Shanghai's new regulation to prevent the use and collection of restaurants' waste oil takes effect on Friday, and businesses that break the law could face a fine of up to 100,000 yuan ($16,000).
The regulation is the city's latest attempt to curb the use of "gutter oil", or reprocessed kitchen oil that is illegally recycled and then used at restaurants.
Officials said a seamless system will be built by establishing a complete and new management chain in Shanghai. "We used to regard the waste oil as garbage, and restaurants needed to pay a 'garbage fee' to the government for its disposal. But from now on, it joins the list of 'resources' that we'd purchase from restaurants at a fair price," said Liu Ping, an official with the Shanghai government's legislative affairs office.
Such price setting would be guided by the Shanghai Restaurants Cuisine Association, Shanghai Food Association and Shanghai City Appearance and Environmental Sanitation Association to ensure "fair trading", according to Cui Liping, deputy Party chief of the Shanghai Landscaping Administration Bureau.
"I believe it would be a fairly attractive price to prevent the waste oil leaking into the black market as we listened to both opinions of restaurants and recycling companies," said Cui, adding that the price would be changed from time to time according to the three associations' guidelines as well as the price of fossil oil.
Cui said about 70 to 80 metric tons of waste cooking oil is produced in Shanghai's estimated 35,000 restaurants every day.
Restaurants in Shanghai were ordered to install machines by the end of last year that separate oil and grease before the substances enter the city's sewage system, thus making it impossible to retrieve them.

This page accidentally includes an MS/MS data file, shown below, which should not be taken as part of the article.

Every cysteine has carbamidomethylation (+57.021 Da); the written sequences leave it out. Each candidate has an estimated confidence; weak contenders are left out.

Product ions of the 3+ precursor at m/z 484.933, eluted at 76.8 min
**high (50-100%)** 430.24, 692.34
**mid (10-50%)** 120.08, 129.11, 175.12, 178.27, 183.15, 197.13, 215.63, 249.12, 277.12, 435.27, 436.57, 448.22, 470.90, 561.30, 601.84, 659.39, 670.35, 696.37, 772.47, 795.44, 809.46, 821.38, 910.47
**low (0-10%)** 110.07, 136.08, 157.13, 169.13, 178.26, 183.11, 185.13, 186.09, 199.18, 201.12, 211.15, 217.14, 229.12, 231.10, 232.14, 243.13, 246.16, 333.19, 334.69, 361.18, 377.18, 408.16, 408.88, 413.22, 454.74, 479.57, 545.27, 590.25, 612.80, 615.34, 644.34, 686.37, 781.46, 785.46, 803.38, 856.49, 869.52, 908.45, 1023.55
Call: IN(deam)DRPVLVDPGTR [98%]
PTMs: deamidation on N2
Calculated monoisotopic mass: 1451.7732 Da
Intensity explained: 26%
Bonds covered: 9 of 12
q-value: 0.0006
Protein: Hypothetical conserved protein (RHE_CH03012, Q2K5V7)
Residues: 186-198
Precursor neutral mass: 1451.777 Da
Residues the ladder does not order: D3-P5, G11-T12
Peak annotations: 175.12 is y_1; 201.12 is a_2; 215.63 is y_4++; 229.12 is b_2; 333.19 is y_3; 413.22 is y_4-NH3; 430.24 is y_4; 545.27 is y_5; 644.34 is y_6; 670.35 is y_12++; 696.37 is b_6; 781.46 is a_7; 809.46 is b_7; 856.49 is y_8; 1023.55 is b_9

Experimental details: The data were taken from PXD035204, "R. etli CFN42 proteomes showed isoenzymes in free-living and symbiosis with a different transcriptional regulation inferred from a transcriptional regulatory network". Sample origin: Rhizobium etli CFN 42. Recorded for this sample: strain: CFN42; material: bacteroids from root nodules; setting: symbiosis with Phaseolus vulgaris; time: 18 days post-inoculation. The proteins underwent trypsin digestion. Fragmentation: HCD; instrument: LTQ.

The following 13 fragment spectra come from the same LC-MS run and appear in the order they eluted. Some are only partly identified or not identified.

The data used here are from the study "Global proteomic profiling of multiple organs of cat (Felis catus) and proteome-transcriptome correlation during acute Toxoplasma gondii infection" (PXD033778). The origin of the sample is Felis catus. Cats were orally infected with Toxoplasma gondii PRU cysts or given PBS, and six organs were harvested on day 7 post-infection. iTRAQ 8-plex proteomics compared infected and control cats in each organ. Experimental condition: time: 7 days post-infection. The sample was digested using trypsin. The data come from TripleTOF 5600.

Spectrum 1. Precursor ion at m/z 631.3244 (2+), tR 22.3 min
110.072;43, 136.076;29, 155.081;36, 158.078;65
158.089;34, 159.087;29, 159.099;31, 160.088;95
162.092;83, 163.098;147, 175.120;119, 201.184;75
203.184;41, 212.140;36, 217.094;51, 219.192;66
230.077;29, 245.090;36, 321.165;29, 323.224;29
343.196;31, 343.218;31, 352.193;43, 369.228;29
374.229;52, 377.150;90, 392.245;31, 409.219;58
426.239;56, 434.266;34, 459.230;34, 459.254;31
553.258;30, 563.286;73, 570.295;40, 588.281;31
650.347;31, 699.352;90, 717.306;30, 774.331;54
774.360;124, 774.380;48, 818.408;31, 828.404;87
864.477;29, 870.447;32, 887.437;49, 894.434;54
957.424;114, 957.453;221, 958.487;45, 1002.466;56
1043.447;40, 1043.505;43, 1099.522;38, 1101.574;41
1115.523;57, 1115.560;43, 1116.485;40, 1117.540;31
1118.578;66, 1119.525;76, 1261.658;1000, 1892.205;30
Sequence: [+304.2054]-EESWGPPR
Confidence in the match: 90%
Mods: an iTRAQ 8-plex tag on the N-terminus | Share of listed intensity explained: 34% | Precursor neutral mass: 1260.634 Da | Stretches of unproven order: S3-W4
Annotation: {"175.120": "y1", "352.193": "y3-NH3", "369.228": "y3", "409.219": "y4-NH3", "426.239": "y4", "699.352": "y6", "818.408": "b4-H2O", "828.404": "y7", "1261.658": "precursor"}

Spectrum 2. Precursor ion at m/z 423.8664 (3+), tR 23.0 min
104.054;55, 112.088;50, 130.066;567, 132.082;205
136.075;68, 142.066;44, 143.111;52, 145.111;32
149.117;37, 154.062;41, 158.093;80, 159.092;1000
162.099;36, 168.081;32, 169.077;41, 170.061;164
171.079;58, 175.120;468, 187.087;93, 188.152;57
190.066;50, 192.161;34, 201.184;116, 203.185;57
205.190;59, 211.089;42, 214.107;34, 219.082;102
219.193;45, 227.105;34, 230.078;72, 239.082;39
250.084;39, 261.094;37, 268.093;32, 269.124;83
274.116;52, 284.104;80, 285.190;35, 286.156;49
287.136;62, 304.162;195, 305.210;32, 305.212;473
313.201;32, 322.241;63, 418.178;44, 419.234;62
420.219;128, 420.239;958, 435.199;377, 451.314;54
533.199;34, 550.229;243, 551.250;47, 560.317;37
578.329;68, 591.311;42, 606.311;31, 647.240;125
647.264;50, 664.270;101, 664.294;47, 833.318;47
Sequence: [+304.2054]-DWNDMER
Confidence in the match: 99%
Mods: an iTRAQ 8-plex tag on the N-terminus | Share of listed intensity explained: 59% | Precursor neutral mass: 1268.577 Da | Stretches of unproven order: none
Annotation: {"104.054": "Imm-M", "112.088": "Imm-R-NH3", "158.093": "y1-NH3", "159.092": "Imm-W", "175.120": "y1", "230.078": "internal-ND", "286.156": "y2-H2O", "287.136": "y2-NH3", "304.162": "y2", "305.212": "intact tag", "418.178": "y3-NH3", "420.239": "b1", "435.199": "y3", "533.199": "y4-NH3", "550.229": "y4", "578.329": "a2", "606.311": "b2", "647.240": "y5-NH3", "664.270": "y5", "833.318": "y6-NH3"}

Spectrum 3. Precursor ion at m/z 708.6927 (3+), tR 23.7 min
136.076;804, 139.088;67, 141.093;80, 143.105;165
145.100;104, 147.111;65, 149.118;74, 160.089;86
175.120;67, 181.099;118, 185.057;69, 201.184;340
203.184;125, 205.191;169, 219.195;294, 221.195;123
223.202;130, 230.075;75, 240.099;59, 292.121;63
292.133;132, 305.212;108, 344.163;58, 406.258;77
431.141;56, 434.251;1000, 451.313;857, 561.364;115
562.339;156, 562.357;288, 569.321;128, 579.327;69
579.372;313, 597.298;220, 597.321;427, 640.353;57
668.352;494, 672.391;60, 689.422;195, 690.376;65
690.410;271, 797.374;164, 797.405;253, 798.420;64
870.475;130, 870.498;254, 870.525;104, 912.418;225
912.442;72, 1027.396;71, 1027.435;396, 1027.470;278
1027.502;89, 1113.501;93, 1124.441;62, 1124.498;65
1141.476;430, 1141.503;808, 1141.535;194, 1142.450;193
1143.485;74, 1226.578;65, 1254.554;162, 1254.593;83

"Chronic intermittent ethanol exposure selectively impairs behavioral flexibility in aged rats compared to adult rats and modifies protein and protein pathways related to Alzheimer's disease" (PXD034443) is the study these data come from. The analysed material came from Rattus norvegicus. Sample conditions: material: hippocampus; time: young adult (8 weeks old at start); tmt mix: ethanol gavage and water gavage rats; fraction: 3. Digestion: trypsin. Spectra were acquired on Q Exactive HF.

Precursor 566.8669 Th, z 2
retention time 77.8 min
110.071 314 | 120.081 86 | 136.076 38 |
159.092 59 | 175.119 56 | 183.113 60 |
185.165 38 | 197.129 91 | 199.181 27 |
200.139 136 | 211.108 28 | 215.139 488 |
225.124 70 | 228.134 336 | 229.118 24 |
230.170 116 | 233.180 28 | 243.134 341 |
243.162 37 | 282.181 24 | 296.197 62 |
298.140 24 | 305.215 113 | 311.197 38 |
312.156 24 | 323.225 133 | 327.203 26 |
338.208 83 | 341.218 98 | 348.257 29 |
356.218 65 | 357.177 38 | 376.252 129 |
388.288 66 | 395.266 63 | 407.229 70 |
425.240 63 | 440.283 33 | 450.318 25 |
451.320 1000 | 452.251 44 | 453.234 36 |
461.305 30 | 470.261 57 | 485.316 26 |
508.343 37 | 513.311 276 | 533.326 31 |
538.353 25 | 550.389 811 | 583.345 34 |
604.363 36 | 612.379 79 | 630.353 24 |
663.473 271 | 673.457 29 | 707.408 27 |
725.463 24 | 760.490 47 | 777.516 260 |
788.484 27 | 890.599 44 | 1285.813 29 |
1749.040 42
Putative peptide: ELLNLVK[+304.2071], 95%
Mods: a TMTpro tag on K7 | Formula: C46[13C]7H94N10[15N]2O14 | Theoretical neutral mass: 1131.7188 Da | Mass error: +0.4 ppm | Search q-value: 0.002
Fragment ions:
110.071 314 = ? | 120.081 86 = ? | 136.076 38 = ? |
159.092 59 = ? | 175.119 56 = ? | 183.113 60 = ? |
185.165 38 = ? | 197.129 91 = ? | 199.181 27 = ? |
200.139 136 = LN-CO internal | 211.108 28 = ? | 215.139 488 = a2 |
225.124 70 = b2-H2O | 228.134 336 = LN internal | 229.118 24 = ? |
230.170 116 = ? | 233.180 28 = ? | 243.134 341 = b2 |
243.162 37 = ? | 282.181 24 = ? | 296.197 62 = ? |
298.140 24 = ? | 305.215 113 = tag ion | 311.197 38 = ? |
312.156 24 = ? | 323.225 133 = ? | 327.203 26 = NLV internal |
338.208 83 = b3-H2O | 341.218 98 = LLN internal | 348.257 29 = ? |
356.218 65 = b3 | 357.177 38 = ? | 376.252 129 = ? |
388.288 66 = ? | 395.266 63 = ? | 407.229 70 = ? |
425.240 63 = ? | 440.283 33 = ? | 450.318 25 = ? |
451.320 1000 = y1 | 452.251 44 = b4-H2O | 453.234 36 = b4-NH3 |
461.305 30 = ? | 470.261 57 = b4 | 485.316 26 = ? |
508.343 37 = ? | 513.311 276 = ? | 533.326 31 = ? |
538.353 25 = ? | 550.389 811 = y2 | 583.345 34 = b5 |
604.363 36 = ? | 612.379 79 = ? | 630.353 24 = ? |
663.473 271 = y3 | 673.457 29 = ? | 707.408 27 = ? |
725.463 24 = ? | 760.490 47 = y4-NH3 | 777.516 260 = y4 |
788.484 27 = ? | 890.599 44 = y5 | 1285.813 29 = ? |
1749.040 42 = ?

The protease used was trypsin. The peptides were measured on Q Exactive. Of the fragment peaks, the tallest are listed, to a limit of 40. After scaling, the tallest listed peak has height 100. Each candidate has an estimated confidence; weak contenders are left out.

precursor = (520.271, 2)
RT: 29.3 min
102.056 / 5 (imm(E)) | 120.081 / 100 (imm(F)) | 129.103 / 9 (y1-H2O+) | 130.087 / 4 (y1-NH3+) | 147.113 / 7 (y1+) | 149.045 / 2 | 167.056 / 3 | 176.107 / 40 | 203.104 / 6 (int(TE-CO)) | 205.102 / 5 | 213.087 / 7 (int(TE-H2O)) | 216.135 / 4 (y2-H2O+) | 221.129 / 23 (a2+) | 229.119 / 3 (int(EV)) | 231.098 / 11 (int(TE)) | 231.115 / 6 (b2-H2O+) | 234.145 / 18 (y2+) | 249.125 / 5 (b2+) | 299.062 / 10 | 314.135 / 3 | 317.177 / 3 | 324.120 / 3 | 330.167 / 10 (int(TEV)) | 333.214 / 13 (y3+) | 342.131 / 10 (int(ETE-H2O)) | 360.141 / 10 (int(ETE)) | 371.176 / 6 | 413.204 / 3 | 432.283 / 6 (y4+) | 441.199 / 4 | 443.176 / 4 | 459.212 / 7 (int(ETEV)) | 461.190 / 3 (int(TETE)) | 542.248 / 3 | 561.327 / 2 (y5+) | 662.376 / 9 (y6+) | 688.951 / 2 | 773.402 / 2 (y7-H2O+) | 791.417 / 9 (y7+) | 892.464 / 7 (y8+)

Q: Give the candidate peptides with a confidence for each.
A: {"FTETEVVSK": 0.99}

According to Gu Zhenhua, deputy director of the city's food safety agency, more than 98 percent of Shanghai's restaurants have the machines.
"We've got it (the machine), but nobody has told us to use it so far," said Shirley Huang, a spokeswoman for Madison, a Western-style restaurant. Huang said restaurants in Shanghai are no longer allowed to find their own waste oil collectors. Instead, the government has entrusted the job to appointed collectors in different districts.
"That makes sense. We'd be worried if any company can come to us and collect the waste oil," she said.
A spokeswoman for another major restaurant chain in Shanghai said that if a restaurant occupies an entire building, it has to pay for its own oil and grease separation machine. Otherwise, it will be offered by the proprietor.
"The current policy is that the government requests us to provide proof of the machine. It doesn't matter whether the machine was bought by us or the landlord," said the spokeswoman, who did not want her restaurant to be named.
The local government will release data on how much waste oil restaurants give out so consumers can make informed decisions, Gu said.
The new system also supervises the waste oil's transportation process by installing electronic monitoring equipment and the recycling company's selection process by inviting public bidding.
"We've got two recycling companies on the list so far, but they'll be watched even though they're already on the list. It's possible that we will kick them out if anything goes wrong," said Cui, adding that the waste oil will be turned into biodiesel.
However, Fan Zhihong, associate professor of nutrition and food safety at the China Agricultural University, said she fears that there's no way to guarantee the profitability of recycling companies. As a result, the management chain may not be sustainable, Fan said.
"The government has only taken good care of the first part of the issue, which is how to collect the waste oil," Fan said. "But if the company can't sell the biodiesel, ... how can you ensure the whole chain will be sustainable?" Fan said.
According to the regulation, restaurants that don't offer the waste oil to the appointed collector, and collectors who fail to transfer the oil to regulated recycling companies could face fines of 20,000 to 50,000 yuan. The most serious offenders could face criminal charges and a fine of up to 100,000 yuan.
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